‘All that I am’— a question of identity

5 Mar

I’ve just read Anna Funder’s superb novel All That I Am, a brilliant exploration of identity through time and relationship.

The novel involves characters from the period of Hitler’s rise to power, but two of them tell their stories in the present tense as well. (It is based on true stories of real people, some known to the author.) Ruth is now a very elderly and frail woman, in contemporary Australia, who remembers so much of what happened and what she did, and wonders if she, let alone anyone else, can actually grasp ‘all that she is’. Another, Toller, seeks to re-write his own already-published autobiography, this time including much more truthfully the relationships between this small group of mostly Jewish political activists. Most of their fellows, incidentally, did not survive till the time of the war itself.
This is a very insightful exploration of the social construction of identity, through very powerful and evocative narrative.

There are two specific and almost incidental paragraphs I would like to quote.
First, the character Toller at one point makes an observation about Ruth. At an especially poignant moment in the story, Toller notes: ‘But as she sat there trying to gather herself I felt her humility, her gentle watchfulness. She was a woman with no pretensions of any kind—to beauty or talent—no claim on public attention. This freed her, I believe, to have a true sense of another person. Which is a rare thing.’ (p.318)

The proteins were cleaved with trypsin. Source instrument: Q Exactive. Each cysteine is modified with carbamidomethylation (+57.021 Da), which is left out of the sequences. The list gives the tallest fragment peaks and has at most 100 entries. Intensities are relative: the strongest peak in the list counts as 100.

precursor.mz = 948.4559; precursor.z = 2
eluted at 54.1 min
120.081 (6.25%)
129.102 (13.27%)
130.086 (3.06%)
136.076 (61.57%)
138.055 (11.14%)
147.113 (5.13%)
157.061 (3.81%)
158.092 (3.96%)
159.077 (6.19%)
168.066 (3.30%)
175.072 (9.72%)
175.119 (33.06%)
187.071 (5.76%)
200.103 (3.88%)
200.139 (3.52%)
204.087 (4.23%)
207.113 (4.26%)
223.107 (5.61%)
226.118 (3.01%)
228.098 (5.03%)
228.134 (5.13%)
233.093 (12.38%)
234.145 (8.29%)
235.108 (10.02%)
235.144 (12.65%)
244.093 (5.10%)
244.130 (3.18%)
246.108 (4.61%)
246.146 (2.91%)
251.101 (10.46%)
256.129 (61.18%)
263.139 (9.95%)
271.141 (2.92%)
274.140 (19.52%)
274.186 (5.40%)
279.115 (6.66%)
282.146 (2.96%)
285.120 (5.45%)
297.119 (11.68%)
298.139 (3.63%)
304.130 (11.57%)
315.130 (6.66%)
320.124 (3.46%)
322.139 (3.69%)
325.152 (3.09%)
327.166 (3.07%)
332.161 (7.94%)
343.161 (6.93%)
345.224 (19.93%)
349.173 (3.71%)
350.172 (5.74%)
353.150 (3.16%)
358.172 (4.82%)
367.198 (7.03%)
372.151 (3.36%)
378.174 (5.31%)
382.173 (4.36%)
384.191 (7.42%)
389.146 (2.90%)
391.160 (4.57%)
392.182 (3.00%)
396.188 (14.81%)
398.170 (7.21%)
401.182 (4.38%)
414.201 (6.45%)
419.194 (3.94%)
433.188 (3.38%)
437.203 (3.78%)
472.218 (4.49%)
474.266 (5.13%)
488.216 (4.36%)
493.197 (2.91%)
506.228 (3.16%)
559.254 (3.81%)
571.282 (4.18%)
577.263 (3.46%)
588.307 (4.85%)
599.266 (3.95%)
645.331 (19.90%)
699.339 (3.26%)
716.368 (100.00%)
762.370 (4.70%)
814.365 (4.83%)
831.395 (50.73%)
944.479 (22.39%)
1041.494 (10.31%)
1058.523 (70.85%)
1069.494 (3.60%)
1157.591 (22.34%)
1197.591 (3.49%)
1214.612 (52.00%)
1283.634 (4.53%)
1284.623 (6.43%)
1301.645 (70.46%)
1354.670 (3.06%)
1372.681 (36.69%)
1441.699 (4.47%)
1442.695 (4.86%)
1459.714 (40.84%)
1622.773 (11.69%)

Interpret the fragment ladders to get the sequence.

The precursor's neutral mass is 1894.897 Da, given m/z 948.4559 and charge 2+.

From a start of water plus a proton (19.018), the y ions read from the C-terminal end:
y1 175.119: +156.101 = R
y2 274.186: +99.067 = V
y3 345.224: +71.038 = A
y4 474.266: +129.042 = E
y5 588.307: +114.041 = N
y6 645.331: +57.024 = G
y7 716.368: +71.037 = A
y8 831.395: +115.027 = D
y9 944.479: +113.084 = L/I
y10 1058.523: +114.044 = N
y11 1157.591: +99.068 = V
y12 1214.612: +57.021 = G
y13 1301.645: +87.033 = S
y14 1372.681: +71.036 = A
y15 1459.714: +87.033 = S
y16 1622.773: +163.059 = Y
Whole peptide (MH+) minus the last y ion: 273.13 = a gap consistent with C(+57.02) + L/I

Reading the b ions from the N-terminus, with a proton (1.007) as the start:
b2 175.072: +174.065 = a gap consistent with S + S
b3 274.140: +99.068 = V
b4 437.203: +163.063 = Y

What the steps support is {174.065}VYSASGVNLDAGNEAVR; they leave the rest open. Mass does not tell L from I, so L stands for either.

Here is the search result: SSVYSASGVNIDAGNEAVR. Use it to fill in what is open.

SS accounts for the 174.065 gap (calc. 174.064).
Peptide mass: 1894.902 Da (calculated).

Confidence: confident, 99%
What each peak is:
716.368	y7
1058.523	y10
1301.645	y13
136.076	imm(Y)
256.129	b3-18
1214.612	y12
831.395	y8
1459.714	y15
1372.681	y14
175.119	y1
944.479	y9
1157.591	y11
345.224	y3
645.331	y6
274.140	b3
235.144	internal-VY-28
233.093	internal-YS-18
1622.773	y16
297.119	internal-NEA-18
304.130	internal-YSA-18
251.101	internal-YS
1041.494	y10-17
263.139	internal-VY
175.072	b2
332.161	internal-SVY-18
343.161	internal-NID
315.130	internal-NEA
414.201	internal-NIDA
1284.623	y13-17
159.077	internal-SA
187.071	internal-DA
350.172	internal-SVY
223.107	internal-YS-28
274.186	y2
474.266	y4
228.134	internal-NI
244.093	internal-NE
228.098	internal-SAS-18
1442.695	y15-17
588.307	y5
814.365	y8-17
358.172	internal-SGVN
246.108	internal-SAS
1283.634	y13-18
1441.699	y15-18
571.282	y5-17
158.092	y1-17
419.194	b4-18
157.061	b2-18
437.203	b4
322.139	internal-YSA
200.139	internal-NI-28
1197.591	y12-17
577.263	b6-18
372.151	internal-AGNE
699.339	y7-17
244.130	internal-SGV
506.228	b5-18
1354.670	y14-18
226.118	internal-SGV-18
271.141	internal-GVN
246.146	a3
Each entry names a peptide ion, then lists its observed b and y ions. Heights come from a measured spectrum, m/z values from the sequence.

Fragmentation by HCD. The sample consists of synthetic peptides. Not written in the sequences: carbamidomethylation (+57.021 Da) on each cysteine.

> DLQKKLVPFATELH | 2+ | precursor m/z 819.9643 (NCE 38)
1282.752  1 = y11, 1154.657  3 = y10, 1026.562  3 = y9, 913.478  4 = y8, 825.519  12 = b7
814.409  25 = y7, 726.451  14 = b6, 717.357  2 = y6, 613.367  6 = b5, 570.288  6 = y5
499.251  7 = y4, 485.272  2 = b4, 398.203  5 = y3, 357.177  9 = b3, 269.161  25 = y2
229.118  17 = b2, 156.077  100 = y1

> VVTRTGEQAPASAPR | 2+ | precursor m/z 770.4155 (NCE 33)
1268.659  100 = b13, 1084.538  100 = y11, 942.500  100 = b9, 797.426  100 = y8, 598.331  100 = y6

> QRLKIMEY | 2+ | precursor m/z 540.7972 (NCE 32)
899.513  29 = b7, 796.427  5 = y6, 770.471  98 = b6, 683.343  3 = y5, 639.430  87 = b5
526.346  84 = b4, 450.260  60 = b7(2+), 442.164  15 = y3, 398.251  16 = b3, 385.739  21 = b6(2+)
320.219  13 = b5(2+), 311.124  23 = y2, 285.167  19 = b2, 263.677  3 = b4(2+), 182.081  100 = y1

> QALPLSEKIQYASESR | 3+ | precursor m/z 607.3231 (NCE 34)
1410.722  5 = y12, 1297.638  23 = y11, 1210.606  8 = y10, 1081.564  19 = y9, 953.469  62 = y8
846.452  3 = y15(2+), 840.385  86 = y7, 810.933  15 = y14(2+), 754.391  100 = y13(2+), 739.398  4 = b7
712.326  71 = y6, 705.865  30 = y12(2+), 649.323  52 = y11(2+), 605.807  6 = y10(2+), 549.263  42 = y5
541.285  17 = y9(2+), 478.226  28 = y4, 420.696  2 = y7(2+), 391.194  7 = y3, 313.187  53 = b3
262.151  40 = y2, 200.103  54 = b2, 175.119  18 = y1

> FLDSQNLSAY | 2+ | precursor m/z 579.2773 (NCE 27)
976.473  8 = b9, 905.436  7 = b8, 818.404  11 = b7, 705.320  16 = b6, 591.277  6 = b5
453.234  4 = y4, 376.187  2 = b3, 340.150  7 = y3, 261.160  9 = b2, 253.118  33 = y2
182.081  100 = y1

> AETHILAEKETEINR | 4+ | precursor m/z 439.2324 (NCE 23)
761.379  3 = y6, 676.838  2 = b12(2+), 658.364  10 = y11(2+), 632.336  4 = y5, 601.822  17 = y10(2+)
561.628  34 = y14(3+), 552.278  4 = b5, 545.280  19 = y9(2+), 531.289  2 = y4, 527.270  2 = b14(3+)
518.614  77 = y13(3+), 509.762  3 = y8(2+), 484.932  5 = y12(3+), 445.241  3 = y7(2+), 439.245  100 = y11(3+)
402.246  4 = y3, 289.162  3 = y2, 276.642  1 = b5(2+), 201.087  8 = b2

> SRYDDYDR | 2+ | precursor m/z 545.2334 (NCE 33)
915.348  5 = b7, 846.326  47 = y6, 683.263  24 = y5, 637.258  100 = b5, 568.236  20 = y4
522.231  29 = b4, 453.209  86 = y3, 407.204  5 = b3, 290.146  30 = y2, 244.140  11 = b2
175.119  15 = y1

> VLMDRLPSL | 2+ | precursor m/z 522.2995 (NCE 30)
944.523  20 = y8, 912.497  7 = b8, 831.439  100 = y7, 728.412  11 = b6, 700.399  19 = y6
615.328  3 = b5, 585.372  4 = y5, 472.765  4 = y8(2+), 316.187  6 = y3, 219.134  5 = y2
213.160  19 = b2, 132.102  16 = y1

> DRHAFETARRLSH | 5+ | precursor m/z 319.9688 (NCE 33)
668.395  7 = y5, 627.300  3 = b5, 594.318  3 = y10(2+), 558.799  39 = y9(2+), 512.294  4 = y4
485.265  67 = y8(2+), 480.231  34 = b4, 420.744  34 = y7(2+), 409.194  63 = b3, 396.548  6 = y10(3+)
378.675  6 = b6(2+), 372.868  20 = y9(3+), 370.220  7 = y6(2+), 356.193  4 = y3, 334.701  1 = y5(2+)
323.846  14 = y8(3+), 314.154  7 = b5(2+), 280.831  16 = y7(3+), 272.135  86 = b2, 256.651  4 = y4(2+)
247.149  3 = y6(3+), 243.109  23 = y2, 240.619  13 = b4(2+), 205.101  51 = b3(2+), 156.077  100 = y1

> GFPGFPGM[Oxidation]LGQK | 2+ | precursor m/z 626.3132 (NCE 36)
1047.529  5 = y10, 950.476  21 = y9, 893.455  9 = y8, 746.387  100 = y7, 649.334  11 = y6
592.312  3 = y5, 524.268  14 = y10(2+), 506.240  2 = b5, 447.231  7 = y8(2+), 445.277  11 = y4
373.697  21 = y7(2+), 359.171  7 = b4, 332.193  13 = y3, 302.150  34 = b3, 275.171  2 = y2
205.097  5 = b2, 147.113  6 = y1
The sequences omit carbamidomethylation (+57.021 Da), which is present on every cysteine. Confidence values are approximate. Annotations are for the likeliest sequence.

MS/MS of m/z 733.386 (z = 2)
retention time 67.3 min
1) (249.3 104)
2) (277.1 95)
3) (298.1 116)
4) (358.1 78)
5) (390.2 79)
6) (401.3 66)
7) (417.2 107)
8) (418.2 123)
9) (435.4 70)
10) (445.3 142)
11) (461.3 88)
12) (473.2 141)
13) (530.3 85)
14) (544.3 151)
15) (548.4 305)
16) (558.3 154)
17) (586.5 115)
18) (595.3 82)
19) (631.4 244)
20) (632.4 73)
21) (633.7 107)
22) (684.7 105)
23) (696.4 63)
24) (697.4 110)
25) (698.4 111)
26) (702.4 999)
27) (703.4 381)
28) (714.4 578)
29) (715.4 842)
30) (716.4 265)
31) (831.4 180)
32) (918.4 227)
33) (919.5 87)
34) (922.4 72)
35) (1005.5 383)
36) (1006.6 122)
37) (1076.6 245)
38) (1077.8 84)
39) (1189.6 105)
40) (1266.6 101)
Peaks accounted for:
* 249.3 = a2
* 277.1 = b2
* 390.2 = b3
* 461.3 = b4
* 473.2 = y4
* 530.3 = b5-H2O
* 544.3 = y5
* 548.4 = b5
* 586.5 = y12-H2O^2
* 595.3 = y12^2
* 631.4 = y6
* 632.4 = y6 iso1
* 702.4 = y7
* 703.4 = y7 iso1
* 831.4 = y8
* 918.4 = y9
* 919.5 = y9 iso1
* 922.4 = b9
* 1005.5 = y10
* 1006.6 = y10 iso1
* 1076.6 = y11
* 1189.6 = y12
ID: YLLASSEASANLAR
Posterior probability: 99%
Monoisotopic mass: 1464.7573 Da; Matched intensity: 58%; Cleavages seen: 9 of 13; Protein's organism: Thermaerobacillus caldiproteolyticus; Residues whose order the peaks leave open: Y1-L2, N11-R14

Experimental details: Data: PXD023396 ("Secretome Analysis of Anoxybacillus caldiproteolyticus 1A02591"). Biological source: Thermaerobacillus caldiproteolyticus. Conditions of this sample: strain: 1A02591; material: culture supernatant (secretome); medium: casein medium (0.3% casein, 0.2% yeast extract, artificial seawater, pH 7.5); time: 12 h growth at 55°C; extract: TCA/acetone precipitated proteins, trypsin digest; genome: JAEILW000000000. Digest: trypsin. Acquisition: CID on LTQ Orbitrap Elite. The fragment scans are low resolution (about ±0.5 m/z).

This is a great insight: The humility of ‘no pretensions’ and no claim on public attention enables a person genuinely to be free, especially free for others, to see them and hear them and to love them. That’s something to aspire to!
Much later in history, Ruth is reflecting upon her new home, Australia:

After the war I came to this sunstruck place. It is a glorious country, which aspires to no kind of glory. Its people aim for something both more basic and more difficult: decency. I couldn’t see it at first, but now it is all around me, quiet and fundamental. It is in the hydrotherapy angel and the smiling Melinkoff, in Trudy Stephenson my pupil and the scrap-haired woman holding the traffic at bay, in the nurses and the baby doctor. It is, I would hazard a guess, in Bev. (p.340)

All these are characters in Ruth’s everyday life, from hydrotherapy to home helper Bev: people who do not wholly see who she is, but who help her to know that she is still alive and has some meaning in her life yet.
The idea of ‘decency’, expressing again a humility—no aspiration to ‘glory’, is again the challenge to a morality that is authentic, everyday, and utterly democratic. And, like Ruth according to Toller, unselfconscious. In a sense, you can’t achieve this, or even claim it, it’s more a by-produce of relationship. It’s about, being together what we cannot be apart—all that we are.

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